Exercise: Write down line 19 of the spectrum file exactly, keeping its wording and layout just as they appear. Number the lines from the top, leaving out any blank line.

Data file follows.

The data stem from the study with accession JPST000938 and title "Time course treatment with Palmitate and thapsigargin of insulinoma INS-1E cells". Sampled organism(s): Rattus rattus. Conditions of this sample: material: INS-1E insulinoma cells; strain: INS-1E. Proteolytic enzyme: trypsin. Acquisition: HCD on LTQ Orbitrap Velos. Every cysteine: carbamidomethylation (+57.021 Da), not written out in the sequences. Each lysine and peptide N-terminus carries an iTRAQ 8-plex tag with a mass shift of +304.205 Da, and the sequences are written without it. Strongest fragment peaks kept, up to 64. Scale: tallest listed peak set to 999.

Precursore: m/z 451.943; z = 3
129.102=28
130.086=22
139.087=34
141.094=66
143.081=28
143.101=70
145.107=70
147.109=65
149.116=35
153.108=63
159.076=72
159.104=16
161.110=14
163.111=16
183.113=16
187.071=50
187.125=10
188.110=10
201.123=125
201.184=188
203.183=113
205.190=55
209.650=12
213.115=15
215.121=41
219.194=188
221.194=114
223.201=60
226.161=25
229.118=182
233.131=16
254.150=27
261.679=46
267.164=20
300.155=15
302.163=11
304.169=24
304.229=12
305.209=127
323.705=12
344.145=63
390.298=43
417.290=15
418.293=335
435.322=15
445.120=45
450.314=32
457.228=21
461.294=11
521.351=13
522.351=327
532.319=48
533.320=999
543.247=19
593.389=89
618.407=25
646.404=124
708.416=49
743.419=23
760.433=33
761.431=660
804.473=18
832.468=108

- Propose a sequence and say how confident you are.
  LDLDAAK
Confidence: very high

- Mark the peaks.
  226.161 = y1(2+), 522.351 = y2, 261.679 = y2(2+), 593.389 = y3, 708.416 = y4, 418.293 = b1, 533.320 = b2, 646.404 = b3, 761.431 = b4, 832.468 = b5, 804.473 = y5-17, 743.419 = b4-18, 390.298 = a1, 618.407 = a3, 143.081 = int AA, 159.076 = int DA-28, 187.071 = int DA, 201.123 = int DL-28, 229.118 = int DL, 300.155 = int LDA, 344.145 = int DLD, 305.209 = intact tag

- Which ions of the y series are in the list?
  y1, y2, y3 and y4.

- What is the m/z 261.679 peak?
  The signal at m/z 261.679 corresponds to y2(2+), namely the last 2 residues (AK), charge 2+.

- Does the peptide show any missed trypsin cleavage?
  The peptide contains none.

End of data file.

187.125=10